Rejected concept logos and never-worn jerseys are always fun to mull around in sports.
Many of these failed concepts and jerseys are interesting to look at, but they never got to the stage of what was coming for the Quebec Nordiques: formal approval.
In March 1995, Journal de Quebec revealed an image of a new Nordiques jersey and colors that were soon confirmed as legitimate by the franchise.
The image, revived earlier this week by sportslogos.net founder Chris Creamer, shows just how unique the rebrand would have been.
The igloo and stick imagery were gone and replaced with the head of a husky on a jersey that was heavy on the teal, dark blue, and black. In the late 1980s and 1990s, the usage of teal had exploded in the North American sports scene, so it's no surprise that the Nordiques wanted to jump on the trend. The jerseys did retain an element of Quebec by having the fleur-de-lis shoulder patches, at least.
While the failure to secure a new arena in Quebec City and the move to Colorado for 1995-96 meant this would never happen, it still is interesting to see how drastic of a brand change the team was going to commit to.
Even though the jerseys were never formally worn, they've become something that has fascinated hockey fans ever since.
Numerous designers have taken a crack at their own concept jerseys using the husky logo and knock-off jerseys have been spotted on sites such as eBay (as far as we know, there are only two official jerseys to ever exist) and also been created inside the EA Sports NHL series.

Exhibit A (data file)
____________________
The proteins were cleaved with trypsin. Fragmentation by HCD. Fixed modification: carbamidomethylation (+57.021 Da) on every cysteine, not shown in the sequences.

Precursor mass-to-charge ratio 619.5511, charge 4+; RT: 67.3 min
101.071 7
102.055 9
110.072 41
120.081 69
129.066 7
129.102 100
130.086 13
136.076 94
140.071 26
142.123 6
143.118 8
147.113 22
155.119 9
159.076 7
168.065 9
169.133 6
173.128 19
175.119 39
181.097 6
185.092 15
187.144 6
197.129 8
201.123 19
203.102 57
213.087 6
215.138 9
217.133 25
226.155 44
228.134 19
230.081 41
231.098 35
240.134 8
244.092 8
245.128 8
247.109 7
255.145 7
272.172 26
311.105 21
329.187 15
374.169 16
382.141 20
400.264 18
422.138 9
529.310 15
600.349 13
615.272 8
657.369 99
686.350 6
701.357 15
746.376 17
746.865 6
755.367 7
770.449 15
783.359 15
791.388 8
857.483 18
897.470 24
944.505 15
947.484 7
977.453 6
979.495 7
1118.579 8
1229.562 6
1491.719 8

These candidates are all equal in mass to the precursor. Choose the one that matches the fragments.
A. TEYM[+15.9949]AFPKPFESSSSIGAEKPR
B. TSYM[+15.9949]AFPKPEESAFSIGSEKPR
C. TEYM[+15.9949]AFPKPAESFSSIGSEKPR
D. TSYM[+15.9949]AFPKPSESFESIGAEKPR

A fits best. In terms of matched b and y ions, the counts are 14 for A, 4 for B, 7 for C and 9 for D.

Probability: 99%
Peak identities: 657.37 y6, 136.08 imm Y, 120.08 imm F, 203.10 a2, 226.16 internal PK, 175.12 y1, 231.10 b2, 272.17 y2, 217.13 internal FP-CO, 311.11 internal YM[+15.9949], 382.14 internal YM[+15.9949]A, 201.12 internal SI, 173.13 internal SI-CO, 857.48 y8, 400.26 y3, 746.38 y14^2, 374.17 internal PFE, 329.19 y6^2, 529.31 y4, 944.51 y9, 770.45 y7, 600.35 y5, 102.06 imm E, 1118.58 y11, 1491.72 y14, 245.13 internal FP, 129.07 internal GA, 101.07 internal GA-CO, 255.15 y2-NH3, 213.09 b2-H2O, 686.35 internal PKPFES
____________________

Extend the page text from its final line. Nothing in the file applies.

While there's modern interest in the jersey, it probably will never gain life as a regular jersey of the Colorado Avalanche, but it would be fun to see the franchise wear it for a Stadium Series game if the opportunity presented itself.
The Nordiques rebrand might be a part of one of the greatest what-if situations in hockey as yes, it would have been a part of the team going into a big 1990s logo trend but also on an alternate timeline that saw the Nordiques staying in Quebec.
How would the look have aged? The look would have almost certainly received some sort of element update in the 2000s or 2010s. Still, it would have been fun to follow, at least.
Over two decades later, these jerseys and this logo might have the most traction of any branding change that never actually made it into an official NHL game.